Today there are over 1000 national parks in over 120 countries around the world. This has been an important achievement in the global conservation movement. Forty-nine of those parks are found in the U.S., mostly in the west. The major threat to parks involves people. In many ways, we are "loving our parks to death." As more people learn to appreciate the beauty and recreational value of our park systems, traffic, road, and accommodation needs are increased. These increases are often in direct conflict with the desire to maintain the beauty and rustic nature of our parks. Other threats to the health of our parks include development outside of the park boundaries. Mines, ranching, recreational areas, and dams often threaten the natural resources found within the park boundaries. Animals know no boundaries and cross over onto public and private lands. Pollution, noise, and increased threat of global warming cannot be stopped at park entrances. Multiple strategies are being discussed to save the national parks, including limiting entrance to parks during busy seasons and protecting the greater park ecosystem. Discussion and implementation of these measures will create controversy from park enthusiasts and local populations.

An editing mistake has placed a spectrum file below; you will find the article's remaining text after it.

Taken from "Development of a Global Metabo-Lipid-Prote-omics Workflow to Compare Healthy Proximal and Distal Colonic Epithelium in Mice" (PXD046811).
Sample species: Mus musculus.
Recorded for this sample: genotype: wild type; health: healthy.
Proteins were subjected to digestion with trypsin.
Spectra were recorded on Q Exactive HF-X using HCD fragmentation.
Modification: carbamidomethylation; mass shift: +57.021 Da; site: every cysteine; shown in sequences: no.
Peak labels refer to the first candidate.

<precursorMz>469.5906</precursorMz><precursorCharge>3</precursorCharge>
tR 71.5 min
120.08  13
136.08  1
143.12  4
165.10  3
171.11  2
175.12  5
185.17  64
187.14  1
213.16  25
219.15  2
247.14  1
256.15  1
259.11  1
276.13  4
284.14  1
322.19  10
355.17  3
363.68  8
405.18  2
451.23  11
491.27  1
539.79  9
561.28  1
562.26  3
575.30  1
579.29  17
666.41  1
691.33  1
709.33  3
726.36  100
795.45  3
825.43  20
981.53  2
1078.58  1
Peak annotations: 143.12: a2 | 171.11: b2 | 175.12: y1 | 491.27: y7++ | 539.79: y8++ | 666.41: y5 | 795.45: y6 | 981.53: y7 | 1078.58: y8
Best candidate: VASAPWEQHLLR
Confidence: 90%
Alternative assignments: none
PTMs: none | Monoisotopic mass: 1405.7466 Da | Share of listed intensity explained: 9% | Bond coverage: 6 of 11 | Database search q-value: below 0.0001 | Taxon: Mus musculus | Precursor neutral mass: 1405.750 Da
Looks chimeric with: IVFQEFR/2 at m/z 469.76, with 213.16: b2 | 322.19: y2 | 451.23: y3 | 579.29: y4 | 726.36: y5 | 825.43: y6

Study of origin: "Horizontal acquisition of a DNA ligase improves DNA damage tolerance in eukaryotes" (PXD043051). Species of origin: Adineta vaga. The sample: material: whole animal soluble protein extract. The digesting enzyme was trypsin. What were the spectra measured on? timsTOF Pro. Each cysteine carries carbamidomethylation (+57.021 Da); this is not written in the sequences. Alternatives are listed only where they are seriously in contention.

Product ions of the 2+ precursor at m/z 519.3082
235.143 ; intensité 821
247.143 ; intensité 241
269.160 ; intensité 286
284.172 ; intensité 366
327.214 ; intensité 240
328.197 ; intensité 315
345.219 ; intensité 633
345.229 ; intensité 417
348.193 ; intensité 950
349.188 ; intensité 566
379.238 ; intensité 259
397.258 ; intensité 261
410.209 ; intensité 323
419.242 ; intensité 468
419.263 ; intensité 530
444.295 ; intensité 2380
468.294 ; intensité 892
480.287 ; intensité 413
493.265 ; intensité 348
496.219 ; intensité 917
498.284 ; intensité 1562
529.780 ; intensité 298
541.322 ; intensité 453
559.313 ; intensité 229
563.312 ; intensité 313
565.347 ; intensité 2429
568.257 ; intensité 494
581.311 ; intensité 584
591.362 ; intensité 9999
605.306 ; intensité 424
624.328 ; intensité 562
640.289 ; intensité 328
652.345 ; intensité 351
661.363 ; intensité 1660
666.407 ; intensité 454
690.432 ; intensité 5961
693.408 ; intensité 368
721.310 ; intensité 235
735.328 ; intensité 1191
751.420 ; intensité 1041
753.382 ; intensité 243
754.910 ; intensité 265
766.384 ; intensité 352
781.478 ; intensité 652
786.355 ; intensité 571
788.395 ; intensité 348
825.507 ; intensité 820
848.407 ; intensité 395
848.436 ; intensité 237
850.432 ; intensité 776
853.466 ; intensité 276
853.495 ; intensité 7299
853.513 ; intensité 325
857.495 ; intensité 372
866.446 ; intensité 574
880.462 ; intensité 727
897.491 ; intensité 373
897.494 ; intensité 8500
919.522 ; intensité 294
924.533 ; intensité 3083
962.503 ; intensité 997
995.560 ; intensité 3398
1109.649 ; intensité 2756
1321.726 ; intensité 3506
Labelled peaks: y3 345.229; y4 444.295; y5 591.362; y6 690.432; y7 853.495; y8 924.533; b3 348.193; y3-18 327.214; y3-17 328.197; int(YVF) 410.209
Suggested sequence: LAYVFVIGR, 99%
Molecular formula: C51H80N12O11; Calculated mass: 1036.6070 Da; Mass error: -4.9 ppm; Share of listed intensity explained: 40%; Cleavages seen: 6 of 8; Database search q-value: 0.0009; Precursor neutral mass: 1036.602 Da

Wilderness areas provide wild places where one can experience natural beauty and solitude. Wilderness areas also protect intact natural biomes from undue interference from human activity. Since 1900, conservationists have been fighting a largely loosing battle to protect undeveloped tracts of land in the United States by making them part of the National Wilderness Preservation System. Only 3.9% of U.S. lands (1.8% in the lower 48 states) are presently protected in the system. About 0.2% of the total length of U.S. rivers have been protected from development as part of the Wild and Scenic River Systems. Utah has recently been engaged in a debate over state wilderness designation. Of over 16 million acres studied for wilderness designation, wilderness proponents supported the designation of 5.6 million acres as wilderness. After meeting with locals, environmentalists, and representatives of timber, ranching, mining and energy resources, the state government countered with a request for 1.7 million acres. The debate continues today.